I know for a lot of people running certainly does not feel good, so I would never say that everyone should do it, but I do think it's important to use up what we have physically, mentally, and emotionally, so we know what we're capable of as individuals and as a whole. When there is a challenge, there is a potential for community and understanding.

[The above photo was taken before the race. This was my fundraising team, and we raised $3,000 for Camp Okizu--a camp for kids with cancer and their families. Because of the 6 of us, 2 more kids will get to go to this great place.]


c.a.b. said...

Whoa! This post rocked my socks off! I'm not really even sure what to say right now other than I want to re-read it. It's amazing how our relationship with certain activities evolves just as much as we do. I admit that I used to do yoga purely for what I defined as "physical benefits", and that sucked all the joy out of it. So many kinds of fitness serve as great teachers for us if we are open :) I have to ask...are you running with the Vibram shoes??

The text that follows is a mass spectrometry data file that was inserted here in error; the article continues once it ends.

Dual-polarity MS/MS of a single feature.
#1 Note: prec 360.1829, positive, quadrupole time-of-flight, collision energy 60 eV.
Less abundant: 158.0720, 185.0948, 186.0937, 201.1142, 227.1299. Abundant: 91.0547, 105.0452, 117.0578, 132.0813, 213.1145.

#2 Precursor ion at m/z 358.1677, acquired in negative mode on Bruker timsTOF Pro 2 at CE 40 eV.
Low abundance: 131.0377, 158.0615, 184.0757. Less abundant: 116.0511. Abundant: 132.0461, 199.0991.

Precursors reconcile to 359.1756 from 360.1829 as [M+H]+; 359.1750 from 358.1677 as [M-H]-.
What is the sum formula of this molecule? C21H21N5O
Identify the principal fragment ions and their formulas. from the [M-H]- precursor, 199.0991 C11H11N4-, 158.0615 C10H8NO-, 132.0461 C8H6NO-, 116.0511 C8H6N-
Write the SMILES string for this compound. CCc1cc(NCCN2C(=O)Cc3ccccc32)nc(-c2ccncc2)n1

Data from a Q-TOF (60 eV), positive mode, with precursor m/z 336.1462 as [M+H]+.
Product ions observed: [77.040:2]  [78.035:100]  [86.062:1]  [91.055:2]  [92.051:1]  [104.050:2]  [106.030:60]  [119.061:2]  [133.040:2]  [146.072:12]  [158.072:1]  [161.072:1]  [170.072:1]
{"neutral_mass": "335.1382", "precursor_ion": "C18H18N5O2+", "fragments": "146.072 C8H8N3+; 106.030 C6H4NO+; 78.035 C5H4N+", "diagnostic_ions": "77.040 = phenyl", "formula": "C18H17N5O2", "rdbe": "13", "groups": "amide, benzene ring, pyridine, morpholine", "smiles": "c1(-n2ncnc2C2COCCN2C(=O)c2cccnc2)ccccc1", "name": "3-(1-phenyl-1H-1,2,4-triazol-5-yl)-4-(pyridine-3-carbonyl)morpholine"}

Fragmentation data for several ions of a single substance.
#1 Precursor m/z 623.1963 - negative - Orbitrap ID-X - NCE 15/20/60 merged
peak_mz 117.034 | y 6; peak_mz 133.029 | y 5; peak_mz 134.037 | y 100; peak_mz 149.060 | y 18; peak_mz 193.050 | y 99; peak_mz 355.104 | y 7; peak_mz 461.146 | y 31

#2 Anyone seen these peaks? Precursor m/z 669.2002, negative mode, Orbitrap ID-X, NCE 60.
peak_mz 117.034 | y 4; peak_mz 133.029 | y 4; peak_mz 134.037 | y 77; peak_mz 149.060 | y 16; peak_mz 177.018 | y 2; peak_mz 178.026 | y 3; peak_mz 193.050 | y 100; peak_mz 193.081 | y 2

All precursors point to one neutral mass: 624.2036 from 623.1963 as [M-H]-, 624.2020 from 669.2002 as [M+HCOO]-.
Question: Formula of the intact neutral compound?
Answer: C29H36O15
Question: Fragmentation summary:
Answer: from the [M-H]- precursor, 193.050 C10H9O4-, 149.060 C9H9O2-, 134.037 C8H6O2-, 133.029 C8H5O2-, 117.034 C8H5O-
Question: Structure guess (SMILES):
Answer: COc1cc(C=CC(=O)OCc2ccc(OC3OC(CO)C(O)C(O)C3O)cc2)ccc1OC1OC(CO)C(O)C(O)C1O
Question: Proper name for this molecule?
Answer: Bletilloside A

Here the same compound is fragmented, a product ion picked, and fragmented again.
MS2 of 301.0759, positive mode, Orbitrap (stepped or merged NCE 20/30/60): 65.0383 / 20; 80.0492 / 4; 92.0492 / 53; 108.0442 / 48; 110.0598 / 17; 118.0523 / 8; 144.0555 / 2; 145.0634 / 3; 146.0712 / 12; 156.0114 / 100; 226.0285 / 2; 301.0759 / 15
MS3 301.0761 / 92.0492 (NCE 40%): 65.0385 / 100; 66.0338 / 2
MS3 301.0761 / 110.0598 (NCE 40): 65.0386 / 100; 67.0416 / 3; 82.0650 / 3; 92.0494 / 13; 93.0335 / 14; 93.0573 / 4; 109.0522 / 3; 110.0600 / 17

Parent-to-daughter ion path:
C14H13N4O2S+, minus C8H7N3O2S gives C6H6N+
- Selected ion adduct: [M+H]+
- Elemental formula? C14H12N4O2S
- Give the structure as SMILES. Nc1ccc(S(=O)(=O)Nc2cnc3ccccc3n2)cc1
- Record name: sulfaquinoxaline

Domestic Kate said...

c., I'm happy you liked the post. It seemed kind of awkward and not well-organized to me, so I'm glad that it reflected something better than that. As for the shoes, I still can't run on pavement in them. I tried, but I overdid it, and I was in pain. I might be able to work up to it one day, but for now I alternate between running on hard surfaces with my regular Asics and running on a treadmill with the Vibrams. I'd like to do more trail running so I can wear the Vibrams without pain, but I need to find a fairly smooth trail (our trails are very rocky around here). I might get into a schedule in which I do some short runs during the week on pavement (regular shoes) and then a long run on a trail (Vibrams) on the weekend. I saw several people yesterday at the race in Vibrams.